From: Bruce Montplaisir
Several years ago a person was speaking, who I believe was Ted Sizer, and as a part of his talk he mentioned that he and his wife had been to England. As a part of that trip they visited an old church with magnificent beams holding up the roof. In passing he asked the guide how they would ever be able to replace those beams if there was a need. His guide happened to be the chief maintenance person as was his father before him and his grandfather before that.
This was a very old church, and when it was first built, it used the trees in the forest surrounding the church for the beams. When the church was built the monks replanted the forest with trees intended to be available to replace the beams when they were due. Four hundred years later the beams were in need of being replaced, the forest was used, and the forest was replanted. This process was repeated again after another 400 years.
Four hundred years later the beams were replaced again, and a developer offered to buy the land surrounding the church, which was having some financial problems. The monks debated among themselves for several days and when it came time for the vote a decision was made to sell the land by a slim margin. Later that same afternoon, the monks were feeling they had made a big mistake. A second vote was taken and a large majority voted not to sell the land. The forest was replanted again, and at the time of the speaker’s visit the forest was over 200 years old.
Ted Sizer has passed, and I wanted to go back to the original church. So I searched for “old church in England with a forest to replace the beams” and came across New College, Oxford, and other examples of the forest replanting practice, but I’m not sure I located the church from the speaker’s story.
There are nations and societies that are planning for centuries ahead. There are nations that deal with consequences of actions if those consequences might come before the next election.
A few years ago a politician on TV said we have enough oil in the ground to last another 100 years, so we should just pump it out as fast as we can. Keep in mind it is already more than 400 years since the first non-natives landed on this land we call America. I’m not sure if that particular politician had any actual data or if he just tossed out a number that sounded good. However, the idea that nothing will happen as a result of our actions for another 50, 100, or 200 years is enough of a reason to do things if the current population doesn’t have to live with the consequences seems a little short sighted.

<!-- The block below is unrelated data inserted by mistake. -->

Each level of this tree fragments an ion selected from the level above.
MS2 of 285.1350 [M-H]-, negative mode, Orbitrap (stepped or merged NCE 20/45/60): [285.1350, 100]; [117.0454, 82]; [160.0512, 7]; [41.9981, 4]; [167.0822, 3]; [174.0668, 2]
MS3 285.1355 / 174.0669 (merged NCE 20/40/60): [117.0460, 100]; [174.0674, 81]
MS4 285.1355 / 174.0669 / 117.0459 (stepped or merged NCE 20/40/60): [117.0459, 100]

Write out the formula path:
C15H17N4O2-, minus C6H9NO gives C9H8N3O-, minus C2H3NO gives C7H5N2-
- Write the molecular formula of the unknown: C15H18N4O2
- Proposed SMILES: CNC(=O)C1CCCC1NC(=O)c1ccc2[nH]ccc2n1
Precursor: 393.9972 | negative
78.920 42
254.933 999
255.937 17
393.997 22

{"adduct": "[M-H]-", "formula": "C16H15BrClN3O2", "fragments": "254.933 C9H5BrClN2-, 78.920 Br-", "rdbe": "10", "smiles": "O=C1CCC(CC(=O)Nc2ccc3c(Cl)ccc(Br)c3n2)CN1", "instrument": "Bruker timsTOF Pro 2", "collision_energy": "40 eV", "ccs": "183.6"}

A lot of people with that attitude have children, grandchildren and even great grandchildren that will live with the consequences of today’s actions. If things go well enough, those great grandchildren will also have children, grandchildren and great grandchildren living with the results of actions taken now.
There are times when we don’t know what the results will be of the things we do today but we do know a lot about the results of actions taken in the recent past, such as covering our planet with greenhouse gasses, putting prescription drugs into the water supply by flushing them down the toilet or putting them into landfills, dumping garbage into the oceans, killing off species we depend on for our livelihood, putting chemicals into the land and groundwater, transporting non-native species around the world, and salting the earth and eventually the aquifers with road salt.
Some nations plan for the health care of their people and still keep spending in line with the income so they don’t saddle future generations with debt. America used to be one of those nations and can be again.
As Ralph Waldo Emerson once wrote “The future belongs to those who prepare for it.”